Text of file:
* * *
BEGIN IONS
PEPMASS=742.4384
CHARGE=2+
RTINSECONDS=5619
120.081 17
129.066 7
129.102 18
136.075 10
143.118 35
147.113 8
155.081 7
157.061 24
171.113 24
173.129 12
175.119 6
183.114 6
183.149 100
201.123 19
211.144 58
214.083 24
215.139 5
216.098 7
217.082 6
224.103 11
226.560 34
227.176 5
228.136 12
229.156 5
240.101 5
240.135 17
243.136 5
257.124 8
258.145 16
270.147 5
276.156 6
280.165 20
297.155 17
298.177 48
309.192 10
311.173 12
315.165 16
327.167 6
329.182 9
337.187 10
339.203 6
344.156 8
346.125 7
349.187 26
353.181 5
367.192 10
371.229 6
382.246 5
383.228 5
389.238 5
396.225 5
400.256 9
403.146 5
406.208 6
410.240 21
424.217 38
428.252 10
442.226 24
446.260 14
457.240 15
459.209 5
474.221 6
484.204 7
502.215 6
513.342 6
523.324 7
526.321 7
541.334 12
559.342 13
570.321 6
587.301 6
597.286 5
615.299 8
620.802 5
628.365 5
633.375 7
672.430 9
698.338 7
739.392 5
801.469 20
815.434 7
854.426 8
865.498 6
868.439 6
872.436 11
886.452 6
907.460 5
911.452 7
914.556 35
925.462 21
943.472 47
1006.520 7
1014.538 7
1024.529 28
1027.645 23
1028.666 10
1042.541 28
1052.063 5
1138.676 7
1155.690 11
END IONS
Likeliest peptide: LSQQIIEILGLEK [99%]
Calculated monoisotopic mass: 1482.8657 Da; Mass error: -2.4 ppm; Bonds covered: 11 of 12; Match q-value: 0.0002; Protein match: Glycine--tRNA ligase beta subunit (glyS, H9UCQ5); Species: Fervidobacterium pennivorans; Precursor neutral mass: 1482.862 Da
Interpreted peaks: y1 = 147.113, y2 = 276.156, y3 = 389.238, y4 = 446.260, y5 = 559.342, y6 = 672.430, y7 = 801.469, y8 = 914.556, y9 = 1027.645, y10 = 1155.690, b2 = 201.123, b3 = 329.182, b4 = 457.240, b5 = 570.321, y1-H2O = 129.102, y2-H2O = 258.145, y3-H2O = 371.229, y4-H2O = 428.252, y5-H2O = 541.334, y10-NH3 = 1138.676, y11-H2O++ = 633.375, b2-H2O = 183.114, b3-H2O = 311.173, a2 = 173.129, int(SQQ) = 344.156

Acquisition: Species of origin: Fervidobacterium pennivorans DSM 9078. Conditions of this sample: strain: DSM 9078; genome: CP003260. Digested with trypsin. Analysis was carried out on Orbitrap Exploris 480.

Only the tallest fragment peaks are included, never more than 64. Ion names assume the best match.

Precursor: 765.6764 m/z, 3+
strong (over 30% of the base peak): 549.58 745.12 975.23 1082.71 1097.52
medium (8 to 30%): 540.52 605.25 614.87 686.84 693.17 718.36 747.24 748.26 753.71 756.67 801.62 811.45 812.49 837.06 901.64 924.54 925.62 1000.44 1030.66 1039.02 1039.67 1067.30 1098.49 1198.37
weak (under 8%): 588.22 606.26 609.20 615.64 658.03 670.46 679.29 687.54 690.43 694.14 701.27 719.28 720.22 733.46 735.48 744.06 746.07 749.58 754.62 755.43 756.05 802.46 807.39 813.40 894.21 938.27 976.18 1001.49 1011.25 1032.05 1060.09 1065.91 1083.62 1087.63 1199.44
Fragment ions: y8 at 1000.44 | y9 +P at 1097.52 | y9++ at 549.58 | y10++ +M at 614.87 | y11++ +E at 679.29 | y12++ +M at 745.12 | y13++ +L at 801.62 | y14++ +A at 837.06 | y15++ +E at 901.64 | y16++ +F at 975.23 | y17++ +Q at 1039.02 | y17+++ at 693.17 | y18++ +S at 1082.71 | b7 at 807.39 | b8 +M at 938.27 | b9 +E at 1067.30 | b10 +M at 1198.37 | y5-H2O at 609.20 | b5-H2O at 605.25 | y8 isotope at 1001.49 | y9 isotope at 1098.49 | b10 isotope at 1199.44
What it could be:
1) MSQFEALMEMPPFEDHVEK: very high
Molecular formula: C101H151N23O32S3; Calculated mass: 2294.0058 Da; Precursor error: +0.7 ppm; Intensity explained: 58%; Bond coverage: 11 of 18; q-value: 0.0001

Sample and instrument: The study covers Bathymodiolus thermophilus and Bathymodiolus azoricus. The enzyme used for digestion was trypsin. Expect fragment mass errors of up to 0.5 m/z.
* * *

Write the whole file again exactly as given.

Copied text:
BEGIN IONS
PEPMASS=742.4384
CHARGE=2+
RTINSECONDS=5619
120.081 17
129.066 7
129.102 18
136.075 10
143.118 35
147.113 8
155.081 7
157.061 24
171.113 24
173.129 12
175.119 6
183.114 6
183.149 100
201.123 19
211.144 58
214.083 24
215.139 5
216.098 7
217.082 6
224.103 11
226.560 34
227.176 5
228.136 12
229.156 5
240.101 5
240.135 17
243.136 5
257.124 8
258.145 16
270.147 5
276.156 6
280.165 20
297.155 17
298.177 48
309.192 10
311.173 12
315.165 16
327.167 6
329.182 9
337.187 10
339.203 6
344.156 8
346.125 7
349.187 26
353.181 5
367.192 10
371.229 6
382.246 5
383.228 5
389.238 5
396.225 5
400.256 9
403.146 5
406.208 6
410.240 21
424.217 38
428.252 10
442.226 24
446.260 14
457.240 15
459.209 5
474.221 6
484.204 7
502.215 6
513.342 6
523.324 7
526.321 7
541.334 12
559.342 13
570.321 6
587.301 6
597.286 5
615.299 8
620.802 5
628.365 5
633.375 7
672.430 9
698.338 7
739.392 5
801.469 20
815.434 7
854.426 8
865.498 6
868.439 6
872.436 11
886.452 6
907.460 5
911.452 7
914.556 35
925.462 21
943.472 47
1006.520 7
1014.538 7
1024.529 28
1027.645 23
1028.666 10
1042.541 28
1052.063 5
1138.676 7
1155.690 11
END IONS
Likeliest peptide: LSQQIIEILGLEK [99%]
Calculated monoisotopic mass: 1482.8657 Da; Mass error: -2.4 ppm; Bonds covered: 11 of 12; Match q-value: 0.0002; Protein match: Glycine--tRNA ligase beta subunit (glyS, H9UCQ5); Species: Fervidobacterium pennivorans; Precursor neutral mass: 1482.862 Da
Interpreted peaks: y1 = 147.113, y2 = 276.156, y3 = 389.238, y4 = 446.260, y5 = 559.342, y6 = 672.430, y7 = 801.469, y8 = 914.556, y9 = 1027.645, y10 = 1155.690, b2 = 201.123, b3 = 329.182, b4 = 457.240, b5 = 570.321, y1-H2O = 129.102, y2-H2O = 258.145, y3-H2O = 371.229, y4-H2O = 428.252, y5-H2O = 541.334, y10-NH3 = 1138.676, y11-H2O++ = 633.375, b2-H2O = 183.114, b3-H2O = 311.173, a2 = 173.129, int(SQQ) = 344.156

Acquisition: Species of origin: Fervidobacterium pennivorans DSM 9078. Conditions of this sample: strain: DSM 9078; genome: CP003260. Digested with trypsin. Analysis was carried out on Orbitrap Exploris 480.

Only the tallest fragment peaks are included, never more than 64. Ion names assume the best match.

Precursor: 765.6764 m/z, 3+
strong (over 30% of the base peak): 549.58 745.12 975.23 1082.71 1097.52
medium (8 to 30%): 540.52 605.25 614.87 686.84 693.17 718.36 747.24 748.26 753.71 756.67 801.62 811.45 812.49 837.06 901.64 924.54 925.62 1000.44 1030.66 1039.02 1039.67 1067.30 1098.49 1198.37
weak (under 8%): 588.22 606.26 609.20 615.64 658.03 670.46 679.29 687.54 690.43 694.14 701.27 719.28 720.22 733.46 735.48 744.06 746.07 749.58 754.62 755.43 756.05 802.46 807.39 813.40 894.21 938.27 976.18 1001.49 1011.25 1032.05 1060.09 1065.91 1083.62 1087.63 1199.44
Fragment ions: y8 at 1000.44 | y9 +P at 1097.52 | y9++ at 549.58 | y10++ +M at 614.87 | y11++ +E at 679.29 | y12++ +M at 745.12 | y13++ +L at 801.62 | y14++ +A at 837.06 | y15++ +E at 901.64 | y16++ +F at 975.23 | y17++ +Q at 1039.02 | y17+++ at 693.17 | y18++ +S at 1082.71 | b7 at 807.39 | b8 +M at 938.27 | b9 +E at 1067.30 | b10 +M at 1198.37 | y5-H2O at 609.20 | b5-H2O at 605.25 | y8 isotope at 1001.49 | y9 isotope at 1098.49 | b10 isotope at 1199.44
What it could be:
1) MSQFEALMEMPPFEDHVEK: very high
Molecular formula: C101H151N23O32S3; Calculated mass: 2294.0058 Da; Precursor error: +0.7 ppm; Intensity explained: 58%; Bond coverage: 11 of 18; q-value: 0.0001

Sample and instrument: The study covers Bathymodiolus thermophilus and Bathymodiolus azoricus. The enzyme used for digestion was trypsin. Expect fragment mass errors of up to 0.5 m/z.